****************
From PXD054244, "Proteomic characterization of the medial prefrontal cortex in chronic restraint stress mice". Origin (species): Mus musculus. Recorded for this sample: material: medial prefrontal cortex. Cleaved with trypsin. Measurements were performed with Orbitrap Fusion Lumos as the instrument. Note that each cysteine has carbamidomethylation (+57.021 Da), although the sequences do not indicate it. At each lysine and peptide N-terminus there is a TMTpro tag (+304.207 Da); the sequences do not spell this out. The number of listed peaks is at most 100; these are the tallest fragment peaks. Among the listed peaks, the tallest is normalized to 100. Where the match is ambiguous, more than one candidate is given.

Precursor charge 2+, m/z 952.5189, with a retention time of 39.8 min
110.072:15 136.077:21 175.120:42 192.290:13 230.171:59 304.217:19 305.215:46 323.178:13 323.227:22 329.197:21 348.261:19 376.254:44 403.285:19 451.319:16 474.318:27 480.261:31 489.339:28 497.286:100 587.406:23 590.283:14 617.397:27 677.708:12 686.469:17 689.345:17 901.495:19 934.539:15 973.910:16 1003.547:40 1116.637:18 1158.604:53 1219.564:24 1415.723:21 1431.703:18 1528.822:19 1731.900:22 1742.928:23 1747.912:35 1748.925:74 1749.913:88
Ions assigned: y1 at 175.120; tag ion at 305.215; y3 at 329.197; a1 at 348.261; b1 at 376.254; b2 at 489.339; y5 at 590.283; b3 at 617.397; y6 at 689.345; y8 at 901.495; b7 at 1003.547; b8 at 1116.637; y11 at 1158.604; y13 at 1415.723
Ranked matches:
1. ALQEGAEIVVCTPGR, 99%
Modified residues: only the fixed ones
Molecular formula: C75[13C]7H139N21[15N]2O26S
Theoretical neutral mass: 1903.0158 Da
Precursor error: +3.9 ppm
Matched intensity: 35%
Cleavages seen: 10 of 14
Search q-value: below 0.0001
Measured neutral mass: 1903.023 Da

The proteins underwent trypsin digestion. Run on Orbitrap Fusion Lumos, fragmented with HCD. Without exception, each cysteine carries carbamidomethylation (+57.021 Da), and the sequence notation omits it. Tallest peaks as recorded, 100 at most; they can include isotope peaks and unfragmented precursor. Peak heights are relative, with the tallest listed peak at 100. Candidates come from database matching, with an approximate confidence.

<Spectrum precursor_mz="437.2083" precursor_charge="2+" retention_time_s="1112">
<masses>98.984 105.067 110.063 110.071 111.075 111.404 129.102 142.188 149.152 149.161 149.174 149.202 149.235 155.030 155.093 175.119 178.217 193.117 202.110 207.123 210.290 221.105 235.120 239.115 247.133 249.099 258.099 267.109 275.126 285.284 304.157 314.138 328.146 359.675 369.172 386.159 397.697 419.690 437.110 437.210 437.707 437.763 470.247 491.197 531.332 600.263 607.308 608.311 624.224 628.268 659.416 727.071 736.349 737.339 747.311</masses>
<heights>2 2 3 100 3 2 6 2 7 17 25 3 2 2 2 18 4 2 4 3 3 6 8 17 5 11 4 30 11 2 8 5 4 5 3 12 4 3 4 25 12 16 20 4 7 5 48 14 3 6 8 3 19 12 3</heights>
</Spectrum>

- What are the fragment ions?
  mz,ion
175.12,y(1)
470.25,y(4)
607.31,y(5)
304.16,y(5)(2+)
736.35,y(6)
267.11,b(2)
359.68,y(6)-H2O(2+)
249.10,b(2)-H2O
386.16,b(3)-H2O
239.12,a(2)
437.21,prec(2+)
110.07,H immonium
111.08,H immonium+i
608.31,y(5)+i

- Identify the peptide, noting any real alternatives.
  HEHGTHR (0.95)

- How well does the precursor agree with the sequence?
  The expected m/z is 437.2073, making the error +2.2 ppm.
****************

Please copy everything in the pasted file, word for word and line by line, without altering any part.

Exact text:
From PXD054244, "Proteomic characterization of the medial prefrontal cortex in chronic restraint stress mice". Origin (species): Mus musculus. Recorded for this sample: material: medial prefrontal cortex. Cleaved with trypsin. Measurements were performed with Orbitrap Fusion Lumos as the instrument. Note that each cysteine has carbamidomethylation (+57.021 Da), although the sequences do not indicate it. At each lysine and peptide N-terminus there is a TMTpro tag (+304.207 Da); the sequences do not spell this out. The number of listed peaks is at most 100; these are the tallest fragment peaks. Among the listed peaks, the tallest is normalized to 100. Where the match is ambiguous, more than one candidate is given.

Precursor charge 2+, m/z 952.5189, with a retention time of 39.8 min
110.072:15 136.077:21 175.120:42 192.290:13 230.171:59 304.217:19 305.215:46 323.178:13 323.227:22 329.197:21 348.261:19 376.254:44 403.285:19 451.319:16 474.318:27 480.261:31 489.339:28 497.286:100 587.406:23 590.283:14 617.397:27 677.708:12 686.469:17 689.345:17 901.495:19 934.539:15 973.910:16 1003.547:40 1116.637:18 1158.604:53 1219.564:24 1415.723:21 1431.703:18 1528.822:19 1731.900:22 1742.928:23 1747.912:35 1748.925:74 1749.913:88
Ions assigned: y1 at 175.120; tag ion at 305.215; y3 at 329.197; a1 at 348.261; b1 at 376.254; b2 at 489.339; y5 at 590.283; b3 at 617.397; y6 at 689.345; y8 at 901.495; b7 at 1003.547; b8 at 1116.637; y11 at 1158.604; y13 at 1415.723
Ranked matches:
1. ALQEGAEIVVCTPGR, 99%
Modified residues: only the fixed ones
Molecular formula: C75[13C]7H139N21[15N]2O26S
Theoretical neutral mass: 1903.0158 Da
Precursor error: +3.9 ppm
Matched intensity: 35%
Cleavages seen: 10 of 14
Search q-value: below 0.0001
Measured neutral mass: 1903.023 Da

The proteins underwent trypsin digestion. Run on Orbitrap Fusion Lumos, fragmented with HCD. Without exception, each cysteine carries carbamidomethylation (+57.021 Da), and the sequence notation omits it. Tallest peaks as recorded, 100 at most; they can include isotope peaks and unfragmented precursor. Peak heights are relative, with the tallest listed peak at 100. Candidates come from database matching, with an approximate confidence.

<Spectrum precursor_mz="437.2083" precursor_charge="2+" retention_time_s="1112">
<masses>98.984 105.067 110.063 110.071 111.075 111.404 129.102 142.188 149.152 149.161 149.174 149.202 149.235 155.030 155.093 175.119 178.217 193.117 202.110 207.123 210.290 221.105 235.120 239.115 247.133 249.099 258.099 267.109 275.126 285.284 304.157 314.138 328.146 359.675 369.172 386.159 397.697 419.690 437.110 437.210 437.707 437.763 470.247 491.197 531.332 600.263 607.308 608.311 624.224 628.268 659.416 727.071 736.349 737.339 747.311</masses>
<heights>2 2 3 100 3 2 6 2 7 17 25 3 2 2 2 18 4 2 4 3 3 6 8 17 5 11 4 30 11 2 8 5 4 5 3 12 4 3 4 25 12 16 20 4 7 5 48 14 3 6 8 3 19 12 3</heights>
</Spectrum>

- What are the fragment ions?
  mz,ion
175.12,y(1)
470.25,y(4)
607.31,y(5)
304.16,y(5)(2+)
736.35,y(6)
267.11,b(2)
359.68,y(6)-H2O(2+)
249.10,b(2)-H2O
386.16,b(3)-H2O
239.12,a(2)
437.21,prec(2+)
110.07,H immonium
111.08,H immonium+i
608.31,y(5)+i

- Identify the peptide, noting any real alternatives.
  HEHGTHR (0.95)

- How well does the precursor agree with the sequence?
  The expected m/z is 437.2073, making the error +2.2 ppm.